The Market Crash Proves Why You Need a TFSA

The coronavirus market crash has been painful, but there’s light at the end of the tunnel. If you’re not using a TFSA, start doing so today.

IMAGE OF A NOTEBOOK WITH TFSA WRITTEN ON IT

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The latest market crash has already created many lessons to learn from.

First, you always need more money than you think. All of us know someone who is either approaching or already in retirement. In the last few weeks, their nest eggs have been slashed by 20% or more. This market crash could take years off their portfolios’ life.

Second, flexibility is key. During a market downturn, it’s incredibly important to keep buying. If you bought stock a few months ago, why wouldn’t you buy more today when prices are significantly lower? But even the best-laid plans can go awry. Sometimes, pulling money out of your investment portfolio is a necessity. Having the flexibility to do so without penalty is a big advantage.

Finally, it pays to do your future self a favour. What does that mean?

Whether you plan on retiring in five years or 50, your future self is relying on your present self to make some sacrifices. Whether that’s saving on a regular basis or choosing a more aggressive retirement vehicle, anything you do today to ease the burden for your future self is always a winning move.

Here’s the thing: all of these lessons learned can be accomplished by using a TFSA. If the recent market crash has taught us anything, it’s that investing with a TFSA is a must for all Canadian.

Beat the market crash

The key feature of a TFSA is that it permanently shields your capital from taxes. This is why TFSAs are the ideal way to invest during both bull and markets.

When markets are rising, you’ll typically accrue a large tax bill from dividends and realized capital gains. But not with a TFSA. This keeps more money in your account, which means it will compound more over time. For example, let’s say that you generate a $5,000 gain. Taxes may reduce that figure to $4,000. With a TFSA, you keep the full $5,000.

Now let’s assume that you keep those gains in your investment account for 20 years earning a 10% rate of return. If you started with $5,000, your money would grow to roughly $34,000. If you started with $4,000, you’d end up with only $27,000. A $1,000 difference in initial capital ultimately leads to a $7,000 gap in final capital.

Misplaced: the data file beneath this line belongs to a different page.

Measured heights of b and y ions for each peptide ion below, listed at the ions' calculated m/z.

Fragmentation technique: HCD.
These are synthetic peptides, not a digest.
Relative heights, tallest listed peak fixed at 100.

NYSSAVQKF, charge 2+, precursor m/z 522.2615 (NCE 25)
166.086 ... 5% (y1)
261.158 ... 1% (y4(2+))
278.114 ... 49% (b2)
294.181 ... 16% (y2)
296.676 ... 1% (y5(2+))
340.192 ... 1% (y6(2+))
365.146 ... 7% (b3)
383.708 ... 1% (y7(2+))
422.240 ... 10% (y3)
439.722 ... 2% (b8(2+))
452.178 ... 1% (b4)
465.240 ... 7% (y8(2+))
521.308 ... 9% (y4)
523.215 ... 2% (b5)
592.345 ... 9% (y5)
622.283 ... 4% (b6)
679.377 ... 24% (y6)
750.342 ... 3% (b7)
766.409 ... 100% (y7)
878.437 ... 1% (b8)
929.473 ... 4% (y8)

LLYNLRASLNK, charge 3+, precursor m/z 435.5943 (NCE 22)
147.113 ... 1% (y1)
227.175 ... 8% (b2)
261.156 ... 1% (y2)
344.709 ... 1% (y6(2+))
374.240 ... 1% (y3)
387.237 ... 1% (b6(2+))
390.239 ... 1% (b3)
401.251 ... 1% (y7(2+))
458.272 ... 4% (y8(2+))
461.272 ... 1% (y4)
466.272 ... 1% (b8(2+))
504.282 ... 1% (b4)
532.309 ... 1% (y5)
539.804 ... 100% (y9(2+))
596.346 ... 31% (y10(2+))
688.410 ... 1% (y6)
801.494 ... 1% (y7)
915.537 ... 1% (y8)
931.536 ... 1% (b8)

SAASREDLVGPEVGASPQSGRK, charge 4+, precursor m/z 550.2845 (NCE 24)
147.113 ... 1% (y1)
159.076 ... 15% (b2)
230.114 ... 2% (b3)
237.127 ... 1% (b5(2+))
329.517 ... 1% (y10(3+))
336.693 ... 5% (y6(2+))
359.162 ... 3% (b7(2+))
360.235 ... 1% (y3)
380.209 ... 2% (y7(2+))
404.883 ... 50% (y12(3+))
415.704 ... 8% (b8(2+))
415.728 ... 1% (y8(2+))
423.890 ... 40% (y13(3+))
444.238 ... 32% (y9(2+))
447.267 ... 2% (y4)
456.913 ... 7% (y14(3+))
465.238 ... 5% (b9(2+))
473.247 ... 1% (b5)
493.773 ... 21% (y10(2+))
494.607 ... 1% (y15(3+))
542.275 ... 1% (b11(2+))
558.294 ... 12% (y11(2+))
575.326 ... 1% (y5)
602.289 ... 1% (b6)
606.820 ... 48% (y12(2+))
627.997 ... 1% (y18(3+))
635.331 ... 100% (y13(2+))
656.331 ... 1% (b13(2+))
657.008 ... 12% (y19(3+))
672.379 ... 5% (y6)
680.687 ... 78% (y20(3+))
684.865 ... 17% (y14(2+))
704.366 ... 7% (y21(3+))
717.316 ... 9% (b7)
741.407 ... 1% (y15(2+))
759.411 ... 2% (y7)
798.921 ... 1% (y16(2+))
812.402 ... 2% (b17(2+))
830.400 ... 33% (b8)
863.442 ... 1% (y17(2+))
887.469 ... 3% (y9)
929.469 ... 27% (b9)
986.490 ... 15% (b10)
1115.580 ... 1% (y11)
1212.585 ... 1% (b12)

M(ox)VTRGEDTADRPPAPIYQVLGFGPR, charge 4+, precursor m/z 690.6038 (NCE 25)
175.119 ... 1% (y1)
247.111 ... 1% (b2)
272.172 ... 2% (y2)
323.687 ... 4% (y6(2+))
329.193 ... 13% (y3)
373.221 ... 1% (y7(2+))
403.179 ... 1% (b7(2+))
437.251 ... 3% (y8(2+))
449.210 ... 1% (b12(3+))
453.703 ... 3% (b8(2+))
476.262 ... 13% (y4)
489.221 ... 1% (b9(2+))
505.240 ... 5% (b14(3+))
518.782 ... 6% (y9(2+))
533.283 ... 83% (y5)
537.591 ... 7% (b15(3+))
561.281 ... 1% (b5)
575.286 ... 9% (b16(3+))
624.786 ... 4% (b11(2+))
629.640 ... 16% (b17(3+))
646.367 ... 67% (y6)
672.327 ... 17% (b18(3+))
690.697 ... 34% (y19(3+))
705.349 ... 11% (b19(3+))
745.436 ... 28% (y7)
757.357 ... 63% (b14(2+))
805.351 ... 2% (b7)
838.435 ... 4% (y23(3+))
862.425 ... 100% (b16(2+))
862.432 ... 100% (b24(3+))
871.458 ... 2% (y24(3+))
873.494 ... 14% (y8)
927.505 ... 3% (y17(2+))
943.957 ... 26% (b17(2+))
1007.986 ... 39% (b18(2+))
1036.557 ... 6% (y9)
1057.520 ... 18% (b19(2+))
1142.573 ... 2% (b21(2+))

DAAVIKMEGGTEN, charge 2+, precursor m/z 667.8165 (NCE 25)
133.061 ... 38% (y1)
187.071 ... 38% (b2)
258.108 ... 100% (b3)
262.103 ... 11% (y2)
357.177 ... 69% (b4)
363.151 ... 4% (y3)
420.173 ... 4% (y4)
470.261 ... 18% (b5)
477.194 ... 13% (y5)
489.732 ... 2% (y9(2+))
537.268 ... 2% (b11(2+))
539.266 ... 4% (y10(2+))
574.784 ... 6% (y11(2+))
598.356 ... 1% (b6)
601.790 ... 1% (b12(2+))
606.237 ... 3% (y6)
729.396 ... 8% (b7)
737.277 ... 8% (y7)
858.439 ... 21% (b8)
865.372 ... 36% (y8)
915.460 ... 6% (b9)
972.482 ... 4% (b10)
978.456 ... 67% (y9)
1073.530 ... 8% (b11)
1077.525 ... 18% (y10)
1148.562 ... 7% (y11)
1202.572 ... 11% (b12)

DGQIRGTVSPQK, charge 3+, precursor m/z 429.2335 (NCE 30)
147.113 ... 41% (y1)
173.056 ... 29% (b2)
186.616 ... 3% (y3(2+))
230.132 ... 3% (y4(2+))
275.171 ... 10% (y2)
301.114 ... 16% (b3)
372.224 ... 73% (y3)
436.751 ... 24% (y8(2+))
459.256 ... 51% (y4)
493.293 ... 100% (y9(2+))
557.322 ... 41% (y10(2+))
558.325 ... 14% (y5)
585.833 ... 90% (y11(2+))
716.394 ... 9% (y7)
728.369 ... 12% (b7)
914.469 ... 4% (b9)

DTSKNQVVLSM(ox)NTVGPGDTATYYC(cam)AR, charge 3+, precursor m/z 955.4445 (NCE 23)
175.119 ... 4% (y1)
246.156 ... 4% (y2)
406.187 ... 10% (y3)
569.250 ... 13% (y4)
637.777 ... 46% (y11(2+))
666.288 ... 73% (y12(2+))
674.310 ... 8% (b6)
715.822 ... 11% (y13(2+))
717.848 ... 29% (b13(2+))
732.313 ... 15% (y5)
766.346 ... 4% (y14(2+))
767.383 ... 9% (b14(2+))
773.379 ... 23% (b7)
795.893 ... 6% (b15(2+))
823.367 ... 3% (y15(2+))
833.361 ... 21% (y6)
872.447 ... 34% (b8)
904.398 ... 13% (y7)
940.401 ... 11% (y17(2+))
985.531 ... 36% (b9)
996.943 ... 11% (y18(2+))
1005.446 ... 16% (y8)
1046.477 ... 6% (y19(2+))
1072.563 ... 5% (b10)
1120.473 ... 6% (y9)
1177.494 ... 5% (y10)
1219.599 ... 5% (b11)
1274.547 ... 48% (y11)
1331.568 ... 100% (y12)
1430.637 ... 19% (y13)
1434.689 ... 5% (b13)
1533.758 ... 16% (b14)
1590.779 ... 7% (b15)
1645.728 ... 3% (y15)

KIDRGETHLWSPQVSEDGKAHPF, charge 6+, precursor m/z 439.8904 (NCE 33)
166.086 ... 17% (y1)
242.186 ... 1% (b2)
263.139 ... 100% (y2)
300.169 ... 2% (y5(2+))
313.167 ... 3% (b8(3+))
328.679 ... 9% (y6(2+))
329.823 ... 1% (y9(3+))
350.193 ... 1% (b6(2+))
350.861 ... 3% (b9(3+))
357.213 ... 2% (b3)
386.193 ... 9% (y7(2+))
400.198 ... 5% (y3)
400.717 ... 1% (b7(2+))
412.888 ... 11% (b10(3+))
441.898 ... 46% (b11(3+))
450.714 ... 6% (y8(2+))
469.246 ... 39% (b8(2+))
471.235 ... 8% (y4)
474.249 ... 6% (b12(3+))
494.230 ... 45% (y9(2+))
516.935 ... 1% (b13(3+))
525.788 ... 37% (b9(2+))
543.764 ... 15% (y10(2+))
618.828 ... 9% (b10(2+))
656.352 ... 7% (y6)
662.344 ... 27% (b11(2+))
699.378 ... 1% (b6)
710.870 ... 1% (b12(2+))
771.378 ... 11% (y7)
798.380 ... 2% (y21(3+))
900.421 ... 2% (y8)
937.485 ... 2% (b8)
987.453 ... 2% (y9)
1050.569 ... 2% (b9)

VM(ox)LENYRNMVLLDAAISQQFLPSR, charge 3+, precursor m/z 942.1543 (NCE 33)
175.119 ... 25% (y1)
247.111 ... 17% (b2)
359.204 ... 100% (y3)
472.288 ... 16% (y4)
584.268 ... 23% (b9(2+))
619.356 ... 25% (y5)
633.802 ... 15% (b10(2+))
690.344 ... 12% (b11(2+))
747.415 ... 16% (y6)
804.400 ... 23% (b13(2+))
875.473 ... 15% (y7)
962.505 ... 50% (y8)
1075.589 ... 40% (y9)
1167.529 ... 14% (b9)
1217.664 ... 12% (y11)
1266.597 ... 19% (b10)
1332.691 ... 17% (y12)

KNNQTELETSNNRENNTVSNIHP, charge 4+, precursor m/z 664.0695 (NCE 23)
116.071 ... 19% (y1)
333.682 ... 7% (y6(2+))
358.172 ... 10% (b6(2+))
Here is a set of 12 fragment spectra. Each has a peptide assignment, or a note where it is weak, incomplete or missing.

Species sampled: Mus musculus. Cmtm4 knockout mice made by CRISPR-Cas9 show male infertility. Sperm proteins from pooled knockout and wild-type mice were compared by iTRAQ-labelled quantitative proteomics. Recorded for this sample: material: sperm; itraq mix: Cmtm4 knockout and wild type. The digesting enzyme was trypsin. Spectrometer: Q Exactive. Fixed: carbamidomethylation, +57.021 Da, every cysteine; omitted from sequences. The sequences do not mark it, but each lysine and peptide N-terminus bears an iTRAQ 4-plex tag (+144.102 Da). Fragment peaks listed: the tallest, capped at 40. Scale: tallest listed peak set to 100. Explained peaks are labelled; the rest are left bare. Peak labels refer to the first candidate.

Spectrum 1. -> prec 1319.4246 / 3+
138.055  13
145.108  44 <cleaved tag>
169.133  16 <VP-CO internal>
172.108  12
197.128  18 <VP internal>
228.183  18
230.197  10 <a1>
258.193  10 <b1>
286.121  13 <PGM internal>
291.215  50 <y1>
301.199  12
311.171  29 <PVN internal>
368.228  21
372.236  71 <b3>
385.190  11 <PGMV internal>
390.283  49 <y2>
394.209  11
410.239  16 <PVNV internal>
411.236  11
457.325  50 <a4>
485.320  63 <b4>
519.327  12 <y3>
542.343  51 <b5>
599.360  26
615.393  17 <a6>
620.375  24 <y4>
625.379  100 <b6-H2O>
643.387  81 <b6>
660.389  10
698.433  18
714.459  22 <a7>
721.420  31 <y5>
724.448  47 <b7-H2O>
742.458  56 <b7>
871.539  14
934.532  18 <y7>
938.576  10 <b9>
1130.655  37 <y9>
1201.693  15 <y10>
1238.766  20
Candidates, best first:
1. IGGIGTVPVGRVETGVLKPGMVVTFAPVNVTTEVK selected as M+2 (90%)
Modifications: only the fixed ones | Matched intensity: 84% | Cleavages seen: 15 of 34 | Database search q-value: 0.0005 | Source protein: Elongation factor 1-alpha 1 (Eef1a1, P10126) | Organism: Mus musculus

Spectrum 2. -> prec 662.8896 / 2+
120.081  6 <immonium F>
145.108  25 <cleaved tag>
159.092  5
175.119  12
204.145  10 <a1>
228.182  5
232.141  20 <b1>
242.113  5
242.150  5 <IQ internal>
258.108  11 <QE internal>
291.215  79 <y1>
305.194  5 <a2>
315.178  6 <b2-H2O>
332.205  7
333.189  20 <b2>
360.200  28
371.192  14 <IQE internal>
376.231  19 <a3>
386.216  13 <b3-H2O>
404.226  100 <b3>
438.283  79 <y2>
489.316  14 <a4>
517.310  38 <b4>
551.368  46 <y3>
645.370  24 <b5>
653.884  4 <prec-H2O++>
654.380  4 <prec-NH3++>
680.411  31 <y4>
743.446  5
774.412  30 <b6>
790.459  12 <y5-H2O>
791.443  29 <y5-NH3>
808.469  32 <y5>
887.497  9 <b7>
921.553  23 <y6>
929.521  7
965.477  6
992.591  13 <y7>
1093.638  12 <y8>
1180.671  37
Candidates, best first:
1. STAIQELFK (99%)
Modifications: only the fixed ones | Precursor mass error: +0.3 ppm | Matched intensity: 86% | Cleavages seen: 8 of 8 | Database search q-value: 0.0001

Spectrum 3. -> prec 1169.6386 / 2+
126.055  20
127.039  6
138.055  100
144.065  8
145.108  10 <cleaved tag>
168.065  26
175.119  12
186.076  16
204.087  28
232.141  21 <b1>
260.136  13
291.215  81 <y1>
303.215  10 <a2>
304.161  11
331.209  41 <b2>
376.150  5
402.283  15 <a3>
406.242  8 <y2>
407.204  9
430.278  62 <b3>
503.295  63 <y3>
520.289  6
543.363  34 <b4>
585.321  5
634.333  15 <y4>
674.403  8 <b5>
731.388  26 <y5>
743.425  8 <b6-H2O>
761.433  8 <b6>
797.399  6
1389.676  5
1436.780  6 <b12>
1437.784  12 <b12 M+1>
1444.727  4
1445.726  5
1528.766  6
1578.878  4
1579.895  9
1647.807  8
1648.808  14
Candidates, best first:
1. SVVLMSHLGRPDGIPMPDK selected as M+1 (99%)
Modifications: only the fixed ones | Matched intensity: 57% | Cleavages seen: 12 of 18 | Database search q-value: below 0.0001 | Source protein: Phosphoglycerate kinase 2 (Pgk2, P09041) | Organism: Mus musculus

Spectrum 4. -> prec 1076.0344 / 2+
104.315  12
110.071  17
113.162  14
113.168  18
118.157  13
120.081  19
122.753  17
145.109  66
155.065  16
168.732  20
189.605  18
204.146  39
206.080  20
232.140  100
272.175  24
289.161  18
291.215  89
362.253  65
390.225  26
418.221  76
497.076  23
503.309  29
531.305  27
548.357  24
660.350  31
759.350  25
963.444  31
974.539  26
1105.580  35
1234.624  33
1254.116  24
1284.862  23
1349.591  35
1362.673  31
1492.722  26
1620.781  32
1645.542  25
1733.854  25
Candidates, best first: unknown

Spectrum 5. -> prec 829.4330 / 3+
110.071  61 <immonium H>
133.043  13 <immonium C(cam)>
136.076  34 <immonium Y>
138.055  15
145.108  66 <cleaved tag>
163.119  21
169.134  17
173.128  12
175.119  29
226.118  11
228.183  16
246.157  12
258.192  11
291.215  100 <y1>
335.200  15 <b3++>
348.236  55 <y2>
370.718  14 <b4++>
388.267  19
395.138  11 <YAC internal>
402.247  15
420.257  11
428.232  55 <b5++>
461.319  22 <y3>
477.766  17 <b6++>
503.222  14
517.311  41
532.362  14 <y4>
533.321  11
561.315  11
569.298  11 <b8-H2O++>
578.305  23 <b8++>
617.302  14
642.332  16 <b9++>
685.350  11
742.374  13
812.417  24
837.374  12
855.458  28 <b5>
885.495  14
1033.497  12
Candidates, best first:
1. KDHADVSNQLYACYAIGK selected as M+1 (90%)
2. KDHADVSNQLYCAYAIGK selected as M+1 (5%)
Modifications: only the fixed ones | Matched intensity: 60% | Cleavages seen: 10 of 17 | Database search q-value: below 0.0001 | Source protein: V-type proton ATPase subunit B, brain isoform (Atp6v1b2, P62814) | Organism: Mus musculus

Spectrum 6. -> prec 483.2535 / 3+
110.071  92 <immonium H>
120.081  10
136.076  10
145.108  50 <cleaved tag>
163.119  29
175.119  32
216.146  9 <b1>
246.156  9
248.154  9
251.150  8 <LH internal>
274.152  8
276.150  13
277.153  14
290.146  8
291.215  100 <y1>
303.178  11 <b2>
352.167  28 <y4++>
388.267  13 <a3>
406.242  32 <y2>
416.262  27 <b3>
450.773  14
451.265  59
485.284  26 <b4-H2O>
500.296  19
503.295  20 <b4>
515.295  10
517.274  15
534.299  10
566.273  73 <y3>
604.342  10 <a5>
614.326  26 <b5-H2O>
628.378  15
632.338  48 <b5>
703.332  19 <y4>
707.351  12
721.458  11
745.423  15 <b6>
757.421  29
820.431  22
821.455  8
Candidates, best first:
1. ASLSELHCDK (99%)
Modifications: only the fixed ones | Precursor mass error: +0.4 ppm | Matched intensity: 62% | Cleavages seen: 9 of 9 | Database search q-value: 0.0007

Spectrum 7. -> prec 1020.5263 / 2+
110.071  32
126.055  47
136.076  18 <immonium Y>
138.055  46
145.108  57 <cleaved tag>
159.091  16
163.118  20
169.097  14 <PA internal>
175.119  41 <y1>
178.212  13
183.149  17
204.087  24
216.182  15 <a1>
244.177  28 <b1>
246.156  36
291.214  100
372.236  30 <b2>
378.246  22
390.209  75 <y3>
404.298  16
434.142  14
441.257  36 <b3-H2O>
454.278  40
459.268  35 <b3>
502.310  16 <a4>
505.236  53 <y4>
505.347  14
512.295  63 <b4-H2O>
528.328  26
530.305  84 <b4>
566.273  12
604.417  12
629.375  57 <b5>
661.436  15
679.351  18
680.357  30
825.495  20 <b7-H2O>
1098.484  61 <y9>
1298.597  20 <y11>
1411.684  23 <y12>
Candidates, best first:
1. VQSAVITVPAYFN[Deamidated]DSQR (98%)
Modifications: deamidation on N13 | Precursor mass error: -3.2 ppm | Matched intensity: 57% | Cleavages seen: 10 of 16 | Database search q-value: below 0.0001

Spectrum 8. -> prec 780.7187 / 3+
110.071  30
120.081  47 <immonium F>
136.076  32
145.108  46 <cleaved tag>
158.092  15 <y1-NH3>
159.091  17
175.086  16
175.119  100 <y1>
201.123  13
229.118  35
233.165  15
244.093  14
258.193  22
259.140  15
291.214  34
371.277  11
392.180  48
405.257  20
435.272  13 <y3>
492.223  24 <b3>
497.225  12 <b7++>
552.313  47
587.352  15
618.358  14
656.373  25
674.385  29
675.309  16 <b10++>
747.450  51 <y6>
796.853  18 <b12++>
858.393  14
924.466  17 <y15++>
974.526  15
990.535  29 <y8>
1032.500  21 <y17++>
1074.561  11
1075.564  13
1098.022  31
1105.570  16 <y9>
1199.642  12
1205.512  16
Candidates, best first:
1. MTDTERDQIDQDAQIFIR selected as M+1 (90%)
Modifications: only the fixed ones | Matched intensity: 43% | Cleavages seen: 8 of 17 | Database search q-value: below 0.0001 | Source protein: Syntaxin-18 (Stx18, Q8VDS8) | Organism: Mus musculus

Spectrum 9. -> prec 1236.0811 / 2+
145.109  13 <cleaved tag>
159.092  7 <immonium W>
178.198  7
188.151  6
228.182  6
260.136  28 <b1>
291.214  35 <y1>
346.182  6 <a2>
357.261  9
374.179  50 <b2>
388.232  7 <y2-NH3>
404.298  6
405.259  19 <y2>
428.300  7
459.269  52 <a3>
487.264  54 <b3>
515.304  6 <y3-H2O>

With a TFSA, your money compounds faster by avoiding taxes for as long as the money is kept in the account. During a market crash, this tax benefit is even greater, for you can buy cheap stocks that can grow immensely over time. With a TFSA, 100% of the gains are protected, no matter how large your portfolio gets.

TFSAs are simply a great way at getting more out of your portfolio. The vast majority of savers need to pay taxes on their earnings. TFSA holders keep everything they’ve earned, which is a nice bonus during retirement.

TFSA withdrawals are also allowed at any moment, for any reason, without penalty. That flexibility is why you should always max-out your TFSA contributions before moving to another retirement vehicle.

But what about RRSPs? These accounts use pre-tax dollars, meaning you lower your tax bill today. TFSAs use post-tax dollars, meaning you take the hit today, but you don’t need to pay taxes upon withdrawal.

Both RRSPs and TFSAs have their place, but there’s no arguing that TFSAs do more for your future self. By taking the tax hit now, you give your future self the luxury of a tax-free retirement. It involves more upfront sacrifice, but when possible, opt for a TFSA first.

This article represents the opinion of the writer, who may disagree with the “official” recommendation position of a Motley Fool premium service or advisor. We’re Motley! Questioning an investing thesis — even one of our own — helps us all think critically about investing and make decisions that help us become smarter, happier, and richer, so we sometimes publish articles that may not be in line with recommendations, rankings or other content.

Fool contributor Ryan Vanzo has no position in any stocks mentioned.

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